Naloxone, also known by the brand name Narcan, is a Food and Drug Administration-approved medication that can rapidly reverse an overdose from opioids such as oxycodone, fentanyl, methadone, or heroin. It is an opioid antagonist that works by blocking the effects of these drugs on the brain and restoring normal breathing.
An opioid overdose can occur as a result of illicit drug use, when a person accidentally takes an extra dose of their prescription, or when someone mixes opioids with certain medications or alcohol.
Naloxone should be given immediately to someone who is showing signs of an opioid overdose, and 911 should also be called right away. Signs of an overdose include:
- Breathing that is slow, abnormal, or has stopped
- Bluish nose or lips
- Discolored fingernails
- Pin-point sized pupils
- Cold or clammy skin
- Not waking or responding to touch or voice
Naloxone can be administered by nasal spray, or it can be injected under the skin or into the muscle. It can also be given intravenously. This medication is often used by paramedics, emergency medical technicians, or police officers. Families or loved ones of those who struggle with addiction to opioids are also encouraged to have naloxone nearby.
There are a few things to keep in mind when using naloxone:
- Naloxone is only effective if opioids are present in the body; therefore, it cannot be used to reverse an overdose caused by other drugs such as cocaine.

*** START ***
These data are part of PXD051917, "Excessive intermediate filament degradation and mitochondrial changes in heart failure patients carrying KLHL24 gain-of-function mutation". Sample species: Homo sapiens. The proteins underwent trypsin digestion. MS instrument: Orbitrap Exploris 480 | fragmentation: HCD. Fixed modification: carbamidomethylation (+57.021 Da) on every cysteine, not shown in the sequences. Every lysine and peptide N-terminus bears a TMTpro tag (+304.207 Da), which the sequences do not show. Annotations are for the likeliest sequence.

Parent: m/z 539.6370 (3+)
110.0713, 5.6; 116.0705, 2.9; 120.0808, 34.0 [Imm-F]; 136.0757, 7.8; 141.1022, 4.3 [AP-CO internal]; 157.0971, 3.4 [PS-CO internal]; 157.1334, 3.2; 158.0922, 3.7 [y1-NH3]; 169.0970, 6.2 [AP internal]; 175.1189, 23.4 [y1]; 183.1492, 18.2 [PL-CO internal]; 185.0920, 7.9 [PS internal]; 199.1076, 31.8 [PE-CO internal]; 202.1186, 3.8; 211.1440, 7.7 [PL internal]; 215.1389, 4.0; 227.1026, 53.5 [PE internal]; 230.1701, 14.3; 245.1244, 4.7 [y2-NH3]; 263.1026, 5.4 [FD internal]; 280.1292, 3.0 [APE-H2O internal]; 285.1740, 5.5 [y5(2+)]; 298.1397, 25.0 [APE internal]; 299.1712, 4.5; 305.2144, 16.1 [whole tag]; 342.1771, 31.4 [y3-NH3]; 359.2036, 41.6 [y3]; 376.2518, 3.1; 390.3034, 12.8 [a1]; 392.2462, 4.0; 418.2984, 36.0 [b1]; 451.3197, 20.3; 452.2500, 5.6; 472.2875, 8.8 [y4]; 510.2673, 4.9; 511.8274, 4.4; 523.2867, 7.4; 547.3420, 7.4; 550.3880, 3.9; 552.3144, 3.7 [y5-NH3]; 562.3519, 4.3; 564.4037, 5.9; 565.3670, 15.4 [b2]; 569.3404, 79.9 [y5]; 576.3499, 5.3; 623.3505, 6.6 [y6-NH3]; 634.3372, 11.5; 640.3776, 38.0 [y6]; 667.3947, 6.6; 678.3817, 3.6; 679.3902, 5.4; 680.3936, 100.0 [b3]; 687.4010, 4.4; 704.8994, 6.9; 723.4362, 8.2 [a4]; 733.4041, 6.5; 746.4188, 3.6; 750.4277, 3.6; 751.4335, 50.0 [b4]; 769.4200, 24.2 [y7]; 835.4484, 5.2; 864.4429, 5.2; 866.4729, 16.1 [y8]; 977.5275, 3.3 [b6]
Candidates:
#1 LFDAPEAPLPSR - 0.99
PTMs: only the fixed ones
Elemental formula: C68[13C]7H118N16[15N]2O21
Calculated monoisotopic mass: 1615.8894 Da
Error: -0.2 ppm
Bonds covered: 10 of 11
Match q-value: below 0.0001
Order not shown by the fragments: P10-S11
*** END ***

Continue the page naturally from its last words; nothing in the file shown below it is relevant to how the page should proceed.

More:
- Naloxone is a temporary treatment that works to reverse an overdose in the body for only 30 to 90 minutes. Therefore, a person may still experience the effects of an overdose after the medication has worn off. This is why it’s important to call 911.
- Multiple doses of naloxone may be needed for stronger opioids like fentanyl.
- A person should be monitored constantly after naloxone is given and until emergency care arrives.
According to the New York City Department of Health, New Yorkers can get naloxone without a prescription at community programs throughout the City. A list of these programs can be found by visiting health.ny.gov/overdose or calling 311. The agency also provides a list of participating pharmacies on its website, nyc.gov/health/map.
If you or someone you know is struggling with addiction, Flushing Hospital Medical Center’s Reflections Treatment Program utilizes a holistic model to treat addiction. To learn more about our program or schedule an appointment, please call (718) 670-5078.
All content of this newsletter is intended for general information purposes only and is not intended or implied to be a substitute for professional medical advice, diagnosis or treatment. Please consult a medical professional before adopting any of the suggestions on this page. You must never disregard professional medical advice or delay seeking medical treatment based upon any content of this newsletter. PROMPTLY CONSULT YOUR PHYSICIAN OR CALL 911 IF YOU BELIEVE YOU HAVE A MEDICAL EMERGENCY.